JASPER, Tenn. — One city leader in Jasper has reignited his criticism about the condition of the town's fire station, and he's offering to help the fire chief rectify the situation.
At the Jasper Board of Mayor and Aldermen's June meeting, Alderman Paul West asked fire Chief Chris Rector if he needed help getting the station cleaned up and "back on track."
Rector said he'd do "anything we need to do" to fix any issues.
"In the United States, you think about momma, apple pie, baseball, and all that," West said. "Well, right up there at the top of it is fire departments. It's as American as you can get. When you go in a fire department, people expect a certain level of service."
West said he was disappointed in the appearance of Jasper's fire station when he saw holes in the ceiling and a bathroom door that appeared to be kicked in.
"I guess the bottom line is we wouldn't tolerate the condition of the fire hall in any of the other [city] departments," he said.
This is not the first time West has publicly expressed displeasure with the condition of the town's fire station under Rector's direction.
In 2013, West's complaints that the fire station was a "junkyard with a roof on it" spurred a formal complaint and a city inspection of the facility.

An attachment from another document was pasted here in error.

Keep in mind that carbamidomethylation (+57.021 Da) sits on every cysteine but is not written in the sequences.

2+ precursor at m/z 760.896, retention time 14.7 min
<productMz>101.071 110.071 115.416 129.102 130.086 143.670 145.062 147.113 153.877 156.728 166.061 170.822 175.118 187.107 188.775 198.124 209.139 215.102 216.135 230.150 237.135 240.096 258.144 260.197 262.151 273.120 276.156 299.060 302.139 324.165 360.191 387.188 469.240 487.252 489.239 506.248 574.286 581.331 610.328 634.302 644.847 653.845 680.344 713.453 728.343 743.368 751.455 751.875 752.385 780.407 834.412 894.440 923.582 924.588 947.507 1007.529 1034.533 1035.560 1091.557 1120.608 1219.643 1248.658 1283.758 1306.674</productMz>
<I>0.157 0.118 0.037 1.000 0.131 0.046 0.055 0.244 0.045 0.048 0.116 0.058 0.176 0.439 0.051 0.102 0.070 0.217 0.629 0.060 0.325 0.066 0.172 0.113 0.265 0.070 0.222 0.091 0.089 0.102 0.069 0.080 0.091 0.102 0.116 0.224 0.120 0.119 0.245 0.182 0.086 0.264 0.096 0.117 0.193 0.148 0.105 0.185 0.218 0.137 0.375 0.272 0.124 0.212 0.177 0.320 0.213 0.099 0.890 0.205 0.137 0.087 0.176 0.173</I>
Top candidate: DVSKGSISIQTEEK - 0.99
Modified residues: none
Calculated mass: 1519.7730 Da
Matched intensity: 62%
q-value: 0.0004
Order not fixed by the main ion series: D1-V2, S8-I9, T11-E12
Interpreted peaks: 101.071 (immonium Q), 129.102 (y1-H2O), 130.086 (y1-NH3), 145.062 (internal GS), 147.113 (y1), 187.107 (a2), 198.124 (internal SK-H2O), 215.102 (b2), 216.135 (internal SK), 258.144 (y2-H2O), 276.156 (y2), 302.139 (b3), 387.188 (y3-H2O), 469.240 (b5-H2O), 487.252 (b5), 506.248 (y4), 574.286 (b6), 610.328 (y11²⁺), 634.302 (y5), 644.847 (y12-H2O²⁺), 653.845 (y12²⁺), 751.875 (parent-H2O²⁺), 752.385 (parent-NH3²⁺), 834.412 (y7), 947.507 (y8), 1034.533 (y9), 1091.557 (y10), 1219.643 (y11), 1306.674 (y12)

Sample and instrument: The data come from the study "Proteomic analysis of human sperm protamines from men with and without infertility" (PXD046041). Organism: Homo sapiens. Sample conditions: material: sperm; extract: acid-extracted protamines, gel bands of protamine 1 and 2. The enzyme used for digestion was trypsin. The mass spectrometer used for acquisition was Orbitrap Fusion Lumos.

Since then, West said the building's condition "really hasn't improved."
Rector is a "fine man," West said, and he knows Rector is "up against it" in recruiting volunteers to serve in the organization.
"But there's got to be more we can do over there," he said.
Officials said the board has discussed some ideas to improve the situation at the fire station.
"The board is going to work with [Rector] any way we can," Mayor Paul Evans said. "We've expressed that interest in a work session."
He said he has the "utmost confidence" in Jasper's fire department.
In August 2007, West was fired as Jasper's fire chief and Rector replaced him.
"I'm not looking over your shoulder," West told Rector. "I want to see the membership go up. I want to see people over there [at the fire station]."
"We're taking steps to improve our fire department," he said. "At one time, we did have a good fire department. I want to make sure we give our fire department all the resources that they need to protect this town."
City leaders have set aside funding in the next fiscal year's budget for a "pay-per-call" system where volunteer firefighters are paid $10 for each call to which they respond.
West said the town's volunteer firefighters also need better supplemental insurance.
"It takes somebody special to get up at 2 in the morning and go fight a fire, and then you've got to be at your regular job at 6," he said.
West said that Jasper has not been a strong supporter of its fire department in the past.
"I think we probably need to step up to the plate a little bit as a board [to support it]," he said.
Ryan Lewis is based in Marion County. Contact him at email@example.com